Planning in a Pandemic
In February 1994, as newly elected Chair of the RSA Board, Professor Mark Hart (Aston University) introduced the principle of development planning. Since then, the Association has had six Development Plans.
These documents are important to us. They set the direction of travel for both the Board and importantly for the staff team, but currently we are actually, for maybe the first time since our early days of planning, without a written plan. How has this happened?
It is not a secret that learned societies globally, but more particularly in Europe, are facing pressures on their business model. At the time that we should have been writing our new Development Plan the challenges for the RSA were:
- VAT related challenges to an international conference programme
- A shift in publishing paradigm from a subscriptions model to an open access model
- Brexit (now resolved)
Now of course we can add a fourth …
Covid has impacted every area of the Association’s business, but most directly it has seen us adapt our face to face meeting programme to online webinars, and now in April 2021 it still remains far from clear when larger in-person meetings and international conferences will be able to safely restart. We have published two blogs in March addressing just this issue – go to RSA and post-pandemic “new normal” for conferences Part 1 and Part 2 for more information.
In a system with so many moving parts is it going to be possible to publish the new Development Plan in 2021? We think so. Writing has started, based on almost three years of thinking, strategizing and calculating. We know that the future is very uncertain but there are also a number of opportunities for us. The existential threat remains open access and the security of quality and income from our five international journals. We know that European VAT will continue to put our current conference model under pressure. We can see that Covid is far from over at the global level and the much repeated phrase “no one is safe until we are all safe” carries more weight than ever.
In this context of Donald Rumsfelt’s fistful of known knowns, through to unknown unknowns, (https://en.wikipedia.org/wiki/There_are_known_knowns ) what we do know is that our planning needs to cover uncertainty, opportunities, risk and change. And this is what we are planning for. We are currently thinking about and inviting your views on a range of topics and questions:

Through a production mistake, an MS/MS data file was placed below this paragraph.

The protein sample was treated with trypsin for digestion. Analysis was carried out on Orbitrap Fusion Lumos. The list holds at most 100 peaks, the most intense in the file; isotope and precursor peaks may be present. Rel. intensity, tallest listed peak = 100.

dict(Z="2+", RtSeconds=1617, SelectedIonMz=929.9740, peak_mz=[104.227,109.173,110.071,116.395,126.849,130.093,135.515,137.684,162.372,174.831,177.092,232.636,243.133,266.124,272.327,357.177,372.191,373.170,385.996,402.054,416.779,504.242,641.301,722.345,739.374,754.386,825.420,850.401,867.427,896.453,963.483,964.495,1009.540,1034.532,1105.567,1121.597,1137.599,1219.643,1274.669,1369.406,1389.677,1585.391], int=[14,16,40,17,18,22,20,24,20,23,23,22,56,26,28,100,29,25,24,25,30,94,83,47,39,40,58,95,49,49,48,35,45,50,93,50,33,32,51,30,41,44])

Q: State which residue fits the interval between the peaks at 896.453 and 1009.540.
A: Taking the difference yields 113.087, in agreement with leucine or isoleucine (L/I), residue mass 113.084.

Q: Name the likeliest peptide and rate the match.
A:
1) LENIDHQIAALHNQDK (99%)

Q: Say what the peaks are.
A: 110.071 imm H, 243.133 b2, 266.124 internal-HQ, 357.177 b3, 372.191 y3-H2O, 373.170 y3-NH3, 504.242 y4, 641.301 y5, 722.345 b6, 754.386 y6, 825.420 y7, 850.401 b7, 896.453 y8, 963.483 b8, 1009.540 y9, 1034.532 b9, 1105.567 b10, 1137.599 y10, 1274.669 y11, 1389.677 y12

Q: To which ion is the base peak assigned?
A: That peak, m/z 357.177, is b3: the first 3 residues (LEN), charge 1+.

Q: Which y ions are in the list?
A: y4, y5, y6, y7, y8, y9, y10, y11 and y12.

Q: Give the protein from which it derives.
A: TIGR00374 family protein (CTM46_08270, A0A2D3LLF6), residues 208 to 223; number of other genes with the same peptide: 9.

- To what extent will the world turn to (and accept) open access?
- Can we sustain a hybrid model where we offer OA and sell subscriptions to geographies that still want this?
- How do we support our editors and referees at a time of unprecedented stress in higher education?
- How do we sustain the quality of journals in the face of the push to open access volume publishing?
- Do we do enough to promote the work of our authors through article level marketing – could we do more?
- How do we ensure that we remain at the forefront of best publishing practice with regards to copyright/licensing, open data, publishing ethics etc?
- How do we set ourselves up to embrace innovation in scholarly communication of all kinds, including books, blogs and grey literature?
- What will the long-term impact of Covid be on events?
- Will hybrid events become established? Pleasingly, the shift to virtual has opened the RSA door to whole new audiences and geographies.
- Will HEIs adopt more climate change-based policies on researcher travel and will the airline business quickly bounce back and offer many routes at affordable prices?
- Will vaccines help to keep Covid mutations in check allowing meetings to take place in safety?
Grant Giving –
- Do we give the most appropriate grants?
- Do we fund at appropriate and sustainable levels?
- Do we support researchers to maximise the value of their findings in terms of knowledge mobilisation?
Policy Engagement –
- Do we work most effectively in this area?
- Do we need to consider reprioritising this area of work?
- How do we further internationalise our efforts?
- Do we offer our members what they want?
- How can we better support different segments of the membership?
- Are we as well networked to our member as we’d like to be?
And this list is not inclusive- these points are exemplars of the questions we are asking ourselves as we begin putting pen to paper on the new Development Plan 2021 to 2025.
What it is important to say is that as we move forwards, we move from a position of strength. The future is full of opportunity for us, the regional issues at our core remain pertinent in all parts of the world. Our membership and the wider community are adept at levering policy change; we are both a connected and a welcoming community that crosses disciplines, career stage and geography. We have all to play for as we begin to set priorities for the next few years.
As always, once we have a draft plan, we will share it with our members. An Association is only as strong as its members are active. If you have ideas or opinions, we’d like to know them. If you’d like to be part of the planning for the next five to ten years of the Association’s life, do get in touch, we’d love to hear from you.